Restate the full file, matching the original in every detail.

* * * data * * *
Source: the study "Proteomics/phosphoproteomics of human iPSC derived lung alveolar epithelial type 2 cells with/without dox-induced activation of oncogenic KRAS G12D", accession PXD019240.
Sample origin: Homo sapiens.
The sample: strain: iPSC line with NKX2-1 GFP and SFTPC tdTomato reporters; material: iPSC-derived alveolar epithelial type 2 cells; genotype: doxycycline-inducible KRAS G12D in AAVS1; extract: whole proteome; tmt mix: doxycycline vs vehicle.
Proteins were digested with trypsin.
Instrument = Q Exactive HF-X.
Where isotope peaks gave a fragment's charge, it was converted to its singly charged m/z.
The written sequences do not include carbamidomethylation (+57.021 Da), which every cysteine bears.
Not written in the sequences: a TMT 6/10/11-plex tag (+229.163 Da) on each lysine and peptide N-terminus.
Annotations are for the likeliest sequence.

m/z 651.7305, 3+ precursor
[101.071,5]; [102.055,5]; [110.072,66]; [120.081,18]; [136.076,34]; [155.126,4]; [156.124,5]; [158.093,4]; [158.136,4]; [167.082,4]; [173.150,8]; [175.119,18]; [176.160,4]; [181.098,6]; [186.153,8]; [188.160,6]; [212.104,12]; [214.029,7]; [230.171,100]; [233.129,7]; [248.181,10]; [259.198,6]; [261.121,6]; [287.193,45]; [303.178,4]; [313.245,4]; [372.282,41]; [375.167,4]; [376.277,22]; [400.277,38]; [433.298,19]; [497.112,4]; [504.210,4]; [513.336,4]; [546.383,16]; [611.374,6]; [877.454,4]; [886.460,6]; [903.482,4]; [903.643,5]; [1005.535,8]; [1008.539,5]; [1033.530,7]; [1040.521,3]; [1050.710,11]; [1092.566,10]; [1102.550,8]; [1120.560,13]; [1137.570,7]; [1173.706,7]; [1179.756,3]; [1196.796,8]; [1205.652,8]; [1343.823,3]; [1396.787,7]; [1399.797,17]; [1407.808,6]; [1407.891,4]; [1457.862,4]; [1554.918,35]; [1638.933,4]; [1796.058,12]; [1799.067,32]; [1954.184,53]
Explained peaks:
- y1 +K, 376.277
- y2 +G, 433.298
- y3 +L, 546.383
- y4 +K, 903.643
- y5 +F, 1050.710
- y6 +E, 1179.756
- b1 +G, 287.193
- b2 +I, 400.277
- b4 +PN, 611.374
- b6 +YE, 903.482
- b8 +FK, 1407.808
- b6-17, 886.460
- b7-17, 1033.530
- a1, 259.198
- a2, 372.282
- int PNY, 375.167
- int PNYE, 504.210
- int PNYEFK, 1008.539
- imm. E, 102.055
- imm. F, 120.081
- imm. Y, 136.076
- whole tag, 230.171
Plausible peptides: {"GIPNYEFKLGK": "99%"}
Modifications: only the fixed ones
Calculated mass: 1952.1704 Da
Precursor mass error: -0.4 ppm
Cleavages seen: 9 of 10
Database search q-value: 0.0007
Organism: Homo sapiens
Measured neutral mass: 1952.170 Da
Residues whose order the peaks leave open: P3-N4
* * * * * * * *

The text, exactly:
Source: the study "Proteomics/phosphoproteomics of human iPSC derived lung alveolar epithelial type 2 cells with/without dox-induced activation of oncogenic KRAS G12D", accession PXD019240.
Sample origin: Homo sapiens.
The sample: strain: iPSC line with NKX2-1 GFP and SFTPC tdTomato reporters; material: iPSC-derived alveolar epithelial type 2 cells; genotype: doxycycline-inducible KRAS G12D in AAVS1; extract: whole proteome; tmt mix: doxycycline vs vehicle.
Proteins were digested with trypsin.
Instrument = Q Exactive HF-X.
Where isotope peaks gave a fragment's charge, it was converted to its singly charged m/z.
The written sequences do not include carbamidomethylation (+57.021 Da), which every cysteine bears.
Not written in the sequences: a TMT 6/10/11-plex tag (+229.163 Da) on each lysine and peptide N-terminus.
Annotations are for the likeliest sequence.

m/z 651.7305, 3+ precursor
[101.071,5]; [102.055,5]; [110.072,66]; [120.081,18]; [136.076,34]; [155.126,4]; [156.124,5]; [158.093,4]; [158.136,4]; [167.082,4]; [173.150,8]; [175.119,18]; [176.160,4]; [181.098,6]; [186.153,8]; [188.160,6]; [212.104,12]; [214.029,7]; [230.171,100]; [233.129,7]; [248.181,10]; [259.198,6]; [261.121,6]; [287.193,45]; [303.178,4]; [313.245,4]; [372.282,41]; [375.167,4]; [376.277,22]; [400.277,38]; [433.298,19]; [497.112,4]; [504.210,4]; [513.336,4]; [546.383,16]; [611.374,6]; [877.454,4]; [886.460,6]; [903.482,4]; [903.643,5]; [1005.535,8]; [1008.539,5]; [1033.530,7]; [1040.521,3]; [1050.710,11]; [1092.566,10]; [1102.550,8]; [1120.560,13]; [1137.570,7]; [1173.706,7]; [1179.756,3]; [1196.796,8]; [1205.652,8]; [1343.823,3]; [1396.787,7]; [1399.797,17]; [1407.808,6]; [1407.891,4]; [1457.862,4]; [1554.918,35]; [1638.933,4]; [1796.058,12]; [1799.067,32]; [1954.184,53]
Explained peaks:
- y1 +K, 376.277
- y2 +G, 433.298
- y3 +L, 546.383
- y4 +K, 903.643
- y5 +F, 1050.710
- y6 +E, 1179.756
- b1 +G, 287.193
- b2 +I, 400.277
- b4 +PN, 611.374
- b6 +YE, 903.482
- b8 +FK, 1407.808
- b6-17, 886.460
- b7-17, 1033.530
- a1, 259.198
- a2, 372.282
- int PNY, 375.167
- int PNYE, 504.210
- int PNYEFK, 1008.539
- imm. E, 102.055
- imm. F, 120.081
- imm. Y, 136.076
- whole tag, 230.171
Plausible peptides: {"GIPNYEFKLGK": "99%"}
Modifications: only the fixed ones
Calculated mass: 1952.1704 Da
Precursor mass error: -0.4 ppm
Cleavages seen: 9 of 10
Database search q-value: 0.0007
Organism: Homo sapiens
Measured neutral mass: 1952.170 Da
Residues whose order the peaks leave open: P3-N4